We have so far put together a Large-sized, humanoid lizard that walks around, biting and bashing people as its form of attack, and on top of all that it’s constantly soaked in blood, drenching everything around it as it swings its limbs in long giant-sized arcs for each bash attack.
The players are going to walk away from this looking like they got in a fight with a lawnmower. Just imagine what tracking this creature down will seem like, with attack scenes covered in enough blood to make any CSI veteran take a step back, before the players really discover where it all comes from.
This is the good stuff, right here. And that table goes on for 4 pages total, filled with similarly awesome and weird entries.
But enough of that.
What good is all that blood if the creature doesn’t do something? (Aside from freak the players out, of course)
Next on the list is Special Abilities, with 2d% this time! 26+49=75
Immune to Acid, Half Damage
This creature takes half damage from Acid effects, or no damage if it makes its save.
Not quite what I think of when I hear “immune”, but eh.
I should also point out that I am using this Special Abilities section incorrectly. There’s a means to determine how many special abilities the creature gets, so it can have none if it’s pretty weak, or get multiple if it’s lucky or pretty tough. And there’s a few doozies, like “Duplicates Upon Being Hit”, or “Damage Does Not Heal”, amid a myriad of other options like “Shape Shifting, One Form” or just “Fairy Glow”.
Now, we didn’t roll anything giving this creature a special attack, but there are plenty of options that do that, and another table to roll on to determine how said attacks are delivered!
Let’s roll on that one just for fun.
2d10, result of 13 (4+9).
The special attack is delivered when the creature hits with one of its normal attacks.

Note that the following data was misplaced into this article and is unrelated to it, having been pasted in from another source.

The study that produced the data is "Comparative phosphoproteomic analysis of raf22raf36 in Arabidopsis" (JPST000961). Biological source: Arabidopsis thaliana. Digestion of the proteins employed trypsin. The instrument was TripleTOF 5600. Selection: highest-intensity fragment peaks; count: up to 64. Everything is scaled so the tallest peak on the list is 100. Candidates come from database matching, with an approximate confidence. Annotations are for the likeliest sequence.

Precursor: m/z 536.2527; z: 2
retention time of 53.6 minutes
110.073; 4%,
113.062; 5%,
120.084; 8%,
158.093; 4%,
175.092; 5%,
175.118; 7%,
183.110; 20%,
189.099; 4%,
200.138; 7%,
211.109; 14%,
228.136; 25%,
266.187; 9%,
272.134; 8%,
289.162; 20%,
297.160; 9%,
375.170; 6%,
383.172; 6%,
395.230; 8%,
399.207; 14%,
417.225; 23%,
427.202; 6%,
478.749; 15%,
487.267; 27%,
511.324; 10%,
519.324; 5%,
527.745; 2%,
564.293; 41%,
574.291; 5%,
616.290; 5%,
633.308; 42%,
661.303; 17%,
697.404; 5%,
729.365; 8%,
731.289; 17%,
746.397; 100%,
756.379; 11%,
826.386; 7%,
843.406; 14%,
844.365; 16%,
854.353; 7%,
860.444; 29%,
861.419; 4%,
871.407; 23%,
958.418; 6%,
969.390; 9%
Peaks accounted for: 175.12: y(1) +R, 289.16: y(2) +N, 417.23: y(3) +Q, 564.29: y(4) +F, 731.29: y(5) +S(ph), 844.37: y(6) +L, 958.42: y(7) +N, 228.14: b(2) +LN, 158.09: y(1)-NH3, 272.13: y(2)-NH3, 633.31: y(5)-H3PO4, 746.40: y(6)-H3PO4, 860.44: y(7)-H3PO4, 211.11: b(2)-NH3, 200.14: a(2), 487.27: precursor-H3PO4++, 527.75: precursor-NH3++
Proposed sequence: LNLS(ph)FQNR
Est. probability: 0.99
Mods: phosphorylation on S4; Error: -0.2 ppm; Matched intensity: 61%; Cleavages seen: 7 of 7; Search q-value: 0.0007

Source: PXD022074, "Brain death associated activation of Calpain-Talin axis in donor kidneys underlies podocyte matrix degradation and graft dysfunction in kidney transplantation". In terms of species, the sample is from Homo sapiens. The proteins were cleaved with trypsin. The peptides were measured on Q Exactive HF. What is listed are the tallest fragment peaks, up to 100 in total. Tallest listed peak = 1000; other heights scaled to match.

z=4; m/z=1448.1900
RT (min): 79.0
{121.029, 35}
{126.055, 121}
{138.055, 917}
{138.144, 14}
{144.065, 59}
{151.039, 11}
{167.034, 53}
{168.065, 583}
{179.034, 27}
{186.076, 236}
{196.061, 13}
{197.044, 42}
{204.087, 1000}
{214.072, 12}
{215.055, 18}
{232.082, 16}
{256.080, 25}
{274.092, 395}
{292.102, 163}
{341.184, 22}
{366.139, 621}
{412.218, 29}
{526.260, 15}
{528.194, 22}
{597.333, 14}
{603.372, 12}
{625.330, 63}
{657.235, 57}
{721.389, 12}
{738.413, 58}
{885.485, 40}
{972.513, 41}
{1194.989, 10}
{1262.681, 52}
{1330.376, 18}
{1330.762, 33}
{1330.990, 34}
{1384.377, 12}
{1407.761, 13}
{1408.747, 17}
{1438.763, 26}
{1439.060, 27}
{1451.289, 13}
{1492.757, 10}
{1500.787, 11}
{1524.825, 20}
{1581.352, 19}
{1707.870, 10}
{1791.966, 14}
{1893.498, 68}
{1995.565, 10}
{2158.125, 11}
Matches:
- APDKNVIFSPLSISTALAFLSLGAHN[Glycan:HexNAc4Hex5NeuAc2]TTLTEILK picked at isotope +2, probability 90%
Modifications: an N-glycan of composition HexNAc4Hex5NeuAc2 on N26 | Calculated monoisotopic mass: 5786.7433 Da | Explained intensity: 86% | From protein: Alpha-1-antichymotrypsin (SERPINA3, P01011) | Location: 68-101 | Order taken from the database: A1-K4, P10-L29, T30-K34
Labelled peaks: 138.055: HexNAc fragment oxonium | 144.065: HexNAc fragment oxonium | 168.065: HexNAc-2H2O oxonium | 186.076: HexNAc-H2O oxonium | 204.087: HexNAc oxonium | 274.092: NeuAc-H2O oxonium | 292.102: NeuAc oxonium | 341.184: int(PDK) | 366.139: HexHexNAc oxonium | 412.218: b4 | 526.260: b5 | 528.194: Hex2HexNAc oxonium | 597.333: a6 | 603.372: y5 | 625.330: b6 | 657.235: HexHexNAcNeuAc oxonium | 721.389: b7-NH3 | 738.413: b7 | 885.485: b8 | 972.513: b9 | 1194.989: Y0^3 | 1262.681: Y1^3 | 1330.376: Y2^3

So we have a blood-soaked giant lizard that bites and bashes in a fight.
This leaves the question: how does it fight?
Combat Strategy, d% again, with a result of 28. (Mental note, don’t use these dice in a game anytime soon.)
Inflicted the Most Damage
The creature will always attack the foe that inflicted the most damage to it earlier in the round, or in the prior round depending on how the [GM] handles combat declarations.
If ever there was a Berzerker monster, I’m pretty sure I’ve just rolled one.
Just imagine seeing this thing go wild on the battlefield. And maybe go after any wizards that think fireball is a good idea.
Last table! Motivation!
1d10 rolling a 3. (Definitely need to buy new dice)
The creature is something of a psychic vampire, feeding off of the fear of its victims. If those it attacks show no fear whatsoever ([GM]’s should gauge the player’s reaction to the creature to determine this), the creature will attempt to disengage from combat and escape – there is nothing for it here.
Well that explains all the blood.
So we have a Large-sized lizard-person, constantly soaked in blood and immune/resistant to acid, that wanders around feeding off of fear and then leaving when noone fears it enough.
One thing that this book stresses is that these creatures should be unique in your world, and probably not even given a proper name. Instead aiming for things like “The Beast of Backwater Barrows” or something.
This enhances the experience, making it more memorable and thus more entertaining.
The PCs hear a few rumors, or come across some horrific scene, perhaps a few dead but always some survivors, and begin following the bloody trail, catching clues and snippets of information before they finally track down and confront the creature like nothing they’ve ever seen in any Monster Manual. Once they steel themselves, it suddenly escapes, and they have to hunt it down again.
Once again, I highly recommend you give The Random Esoteric Creature Generator a shot. The book concludes with a few pages discussing how to use the creatures you create to best effect, making your games feel fresh and new again!
This was just one example, there’s all sorts of wild creatures to be rolled up and add some unique experience to your games instead of the usual seen-it-a-hundred-times monsters your players already have memorized.
Instead, give them something they don’t know.
And watch how they react to the unknown for a change.